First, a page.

SEVEN horseriders have been caught dismantling wild brumby traps in the Bogong High Plains.
Police have cautioned them but they apparently believed they were saving the animals from certain death.
They didn’t know Parks Victoria had been running a program of trapping and re-homing the brumbies for several years.
Sen-Constable Peter Johns, of Mount Beauty, said the Parks Victoria horse trappers were checking on traps at Mount Jim — between Falls Creek and Hotham — last Thursday when they saw some horses in the distance.
Upon closer inspection, they saw the group of five adults and two children who were in the middle of dismantling a trap by taking out the pins that held it together.
The group quickly rode off when approached but police and a Parks Victoria ranger tracked them down later that day at a local horse yard.
The group were part of a trail horseriding group and were from all over the Australia.
Sen-Constable Johns said two admitted to taking out the pins and hiding them.
“They were of the understanding that the trapped animals were taken away and destroyed,” he said.
“They were a bit aghast when they learned that’s not what happens — it’s not what they were expecting to hear.”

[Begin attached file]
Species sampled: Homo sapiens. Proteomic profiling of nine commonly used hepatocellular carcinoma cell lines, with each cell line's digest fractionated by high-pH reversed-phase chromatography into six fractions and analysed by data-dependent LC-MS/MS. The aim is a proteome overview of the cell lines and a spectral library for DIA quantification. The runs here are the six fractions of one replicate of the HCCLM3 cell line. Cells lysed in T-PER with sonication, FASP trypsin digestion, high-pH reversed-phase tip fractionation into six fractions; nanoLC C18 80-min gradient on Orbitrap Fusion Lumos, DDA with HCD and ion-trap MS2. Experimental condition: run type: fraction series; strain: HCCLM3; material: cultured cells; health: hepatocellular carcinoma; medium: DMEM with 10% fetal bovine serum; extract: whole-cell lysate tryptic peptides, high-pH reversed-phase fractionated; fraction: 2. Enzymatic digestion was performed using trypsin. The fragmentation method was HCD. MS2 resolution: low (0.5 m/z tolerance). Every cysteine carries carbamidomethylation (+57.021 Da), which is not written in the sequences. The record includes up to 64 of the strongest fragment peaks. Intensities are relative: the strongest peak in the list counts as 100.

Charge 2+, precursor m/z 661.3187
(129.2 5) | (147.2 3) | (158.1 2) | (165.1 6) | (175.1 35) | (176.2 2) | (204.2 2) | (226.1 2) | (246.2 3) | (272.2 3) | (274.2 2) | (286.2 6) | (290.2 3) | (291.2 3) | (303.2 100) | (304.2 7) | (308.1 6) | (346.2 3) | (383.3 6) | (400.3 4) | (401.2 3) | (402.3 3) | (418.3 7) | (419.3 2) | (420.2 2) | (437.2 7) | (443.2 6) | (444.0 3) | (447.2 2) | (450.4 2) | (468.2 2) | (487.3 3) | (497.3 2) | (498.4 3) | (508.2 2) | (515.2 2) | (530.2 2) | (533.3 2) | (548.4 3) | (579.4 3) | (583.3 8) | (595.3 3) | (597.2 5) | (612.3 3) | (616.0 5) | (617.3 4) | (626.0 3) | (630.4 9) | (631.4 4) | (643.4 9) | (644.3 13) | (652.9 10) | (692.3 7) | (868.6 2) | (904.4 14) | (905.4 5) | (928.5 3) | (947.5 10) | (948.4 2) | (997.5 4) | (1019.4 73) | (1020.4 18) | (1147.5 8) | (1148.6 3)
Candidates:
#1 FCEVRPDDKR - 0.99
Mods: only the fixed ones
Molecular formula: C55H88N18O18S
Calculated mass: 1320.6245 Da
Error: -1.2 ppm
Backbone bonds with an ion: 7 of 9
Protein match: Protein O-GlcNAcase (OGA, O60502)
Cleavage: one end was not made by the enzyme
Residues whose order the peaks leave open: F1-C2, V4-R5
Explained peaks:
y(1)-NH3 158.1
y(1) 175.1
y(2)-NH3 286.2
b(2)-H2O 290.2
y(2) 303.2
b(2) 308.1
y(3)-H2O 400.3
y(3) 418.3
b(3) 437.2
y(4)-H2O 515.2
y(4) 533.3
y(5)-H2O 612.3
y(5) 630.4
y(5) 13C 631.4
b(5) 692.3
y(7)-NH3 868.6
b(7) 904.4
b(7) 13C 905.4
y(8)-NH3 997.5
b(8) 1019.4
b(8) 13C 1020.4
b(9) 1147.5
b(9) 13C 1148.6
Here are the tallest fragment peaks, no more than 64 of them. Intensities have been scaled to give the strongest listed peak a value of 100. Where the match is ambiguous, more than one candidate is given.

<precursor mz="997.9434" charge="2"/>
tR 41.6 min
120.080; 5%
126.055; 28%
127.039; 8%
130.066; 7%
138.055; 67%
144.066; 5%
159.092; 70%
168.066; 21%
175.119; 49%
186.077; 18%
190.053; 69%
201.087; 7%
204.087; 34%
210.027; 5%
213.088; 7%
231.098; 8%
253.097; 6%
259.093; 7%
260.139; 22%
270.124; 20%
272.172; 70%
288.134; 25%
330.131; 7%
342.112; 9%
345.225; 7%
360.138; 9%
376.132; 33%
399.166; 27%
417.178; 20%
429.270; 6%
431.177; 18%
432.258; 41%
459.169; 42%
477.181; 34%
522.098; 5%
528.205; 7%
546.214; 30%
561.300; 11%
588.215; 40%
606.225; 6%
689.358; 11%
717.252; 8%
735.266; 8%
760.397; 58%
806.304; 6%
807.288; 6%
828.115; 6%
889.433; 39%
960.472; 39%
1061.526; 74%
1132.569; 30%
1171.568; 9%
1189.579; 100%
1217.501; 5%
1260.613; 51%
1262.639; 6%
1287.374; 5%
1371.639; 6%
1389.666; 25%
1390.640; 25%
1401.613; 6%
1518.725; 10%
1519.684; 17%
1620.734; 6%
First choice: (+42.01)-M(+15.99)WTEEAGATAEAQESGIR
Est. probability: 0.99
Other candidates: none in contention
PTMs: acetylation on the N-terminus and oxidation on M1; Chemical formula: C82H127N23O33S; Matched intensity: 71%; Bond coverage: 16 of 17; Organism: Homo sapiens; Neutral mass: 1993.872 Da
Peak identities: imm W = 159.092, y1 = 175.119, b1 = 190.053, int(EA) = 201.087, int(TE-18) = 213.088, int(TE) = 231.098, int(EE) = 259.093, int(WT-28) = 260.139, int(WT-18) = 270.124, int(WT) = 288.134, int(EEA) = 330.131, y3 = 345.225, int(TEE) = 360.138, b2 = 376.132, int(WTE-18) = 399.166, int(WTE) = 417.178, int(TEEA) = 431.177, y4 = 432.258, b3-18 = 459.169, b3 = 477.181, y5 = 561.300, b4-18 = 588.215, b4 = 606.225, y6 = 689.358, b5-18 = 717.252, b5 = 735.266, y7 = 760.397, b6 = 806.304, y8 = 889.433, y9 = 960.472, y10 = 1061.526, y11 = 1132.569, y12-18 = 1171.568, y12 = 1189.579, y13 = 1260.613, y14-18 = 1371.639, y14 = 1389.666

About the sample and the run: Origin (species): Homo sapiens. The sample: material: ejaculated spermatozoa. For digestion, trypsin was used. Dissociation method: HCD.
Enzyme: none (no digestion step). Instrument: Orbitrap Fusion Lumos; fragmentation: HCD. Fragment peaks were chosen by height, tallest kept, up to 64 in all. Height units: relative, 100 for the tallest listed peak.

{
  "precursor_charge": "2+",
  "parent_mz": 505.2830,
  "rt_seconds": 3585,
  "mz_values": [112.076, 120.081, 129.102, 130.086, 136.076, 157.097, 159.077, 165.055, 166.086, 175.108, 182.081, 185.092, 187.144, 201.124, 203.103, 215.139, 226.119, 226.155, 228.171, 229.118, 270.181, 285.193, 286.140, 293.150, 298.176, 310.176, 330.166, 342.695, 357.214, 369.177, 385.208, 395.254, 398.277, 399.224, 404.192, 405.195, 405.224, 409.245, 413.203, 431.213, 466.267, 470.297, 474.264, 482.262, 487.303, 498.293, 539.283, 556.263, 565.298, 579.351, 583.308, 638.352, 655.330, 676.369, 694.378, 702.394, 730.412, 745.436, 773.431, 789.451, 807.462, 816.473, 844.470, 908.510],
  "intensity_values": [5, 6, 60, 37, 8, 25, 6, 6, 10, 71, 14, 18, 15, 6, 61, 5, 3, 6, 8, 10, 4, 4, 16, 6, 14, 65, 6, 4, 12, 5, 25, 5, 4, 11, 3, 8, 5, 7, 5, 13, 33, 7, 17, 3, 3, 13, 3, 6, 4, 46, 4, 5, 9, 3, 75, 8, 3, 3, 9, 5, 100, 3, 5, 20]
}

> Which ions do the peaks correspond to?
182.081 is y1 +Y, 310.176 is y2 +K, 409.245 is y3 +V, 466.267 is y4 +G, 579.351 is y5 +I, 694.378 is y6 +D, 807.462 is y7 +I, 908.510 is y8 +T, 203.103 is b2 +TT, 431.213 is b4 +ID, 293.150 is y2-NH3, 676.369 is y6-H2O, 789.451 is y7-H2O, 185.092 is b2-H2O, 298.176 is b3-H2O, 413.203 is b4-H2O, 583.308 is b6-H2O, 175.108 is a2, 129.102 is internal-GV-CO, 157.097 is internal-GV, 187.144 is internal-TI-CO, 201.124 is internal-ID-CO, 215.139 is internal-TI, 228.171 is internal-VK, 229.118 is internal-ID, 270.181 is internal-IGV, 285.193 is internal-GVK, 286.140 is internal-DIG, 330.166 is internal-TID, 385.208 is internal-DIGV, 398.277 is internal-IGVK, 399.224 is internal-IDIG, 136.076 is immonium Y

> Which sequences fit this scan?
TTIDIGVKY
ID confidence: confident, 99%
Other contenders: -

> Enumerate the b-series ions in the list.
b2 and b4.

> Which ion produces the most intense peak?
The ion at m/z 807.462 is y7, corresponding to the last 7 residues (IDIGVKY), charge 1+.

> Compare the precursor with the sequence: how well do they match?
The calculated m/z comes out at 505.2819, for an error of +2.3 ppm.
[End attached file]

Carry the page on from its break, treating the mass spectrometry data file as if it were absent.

Parks Victoria has been undertaking wild horse trapping and re-homing in the Bogong High Plains since 2010, with about 80 animals removed from the area in that time.
More than 370 wild horses have been trapped and removed from the Alpine National Park since trapping began there in 2007.
Traps involves using salt lures to encourage horses to enter trap yards and once inside, a trip wire triggers the closure of the entry gate, leaving them with room to roam without escaping.
Traps are checked daily and horses are taken in by the Victorian Brumby Association, which works to care for and re-home them.
Parks Victoria acting regional director Helen Dixon said trapping was primarily for conservation purposes.
“All horses, regardless of age, are given the best care possible and are offered for re-homing, by donation to carers on private property, through partnerships with experienced re-homing groups,” she said.
Sen-Constable Johns said the group could have faced charges of criminal damage, theft and interfering with parks equipment but that a warning was deemed appropriate this time.
“They had a passion for horses,” he said.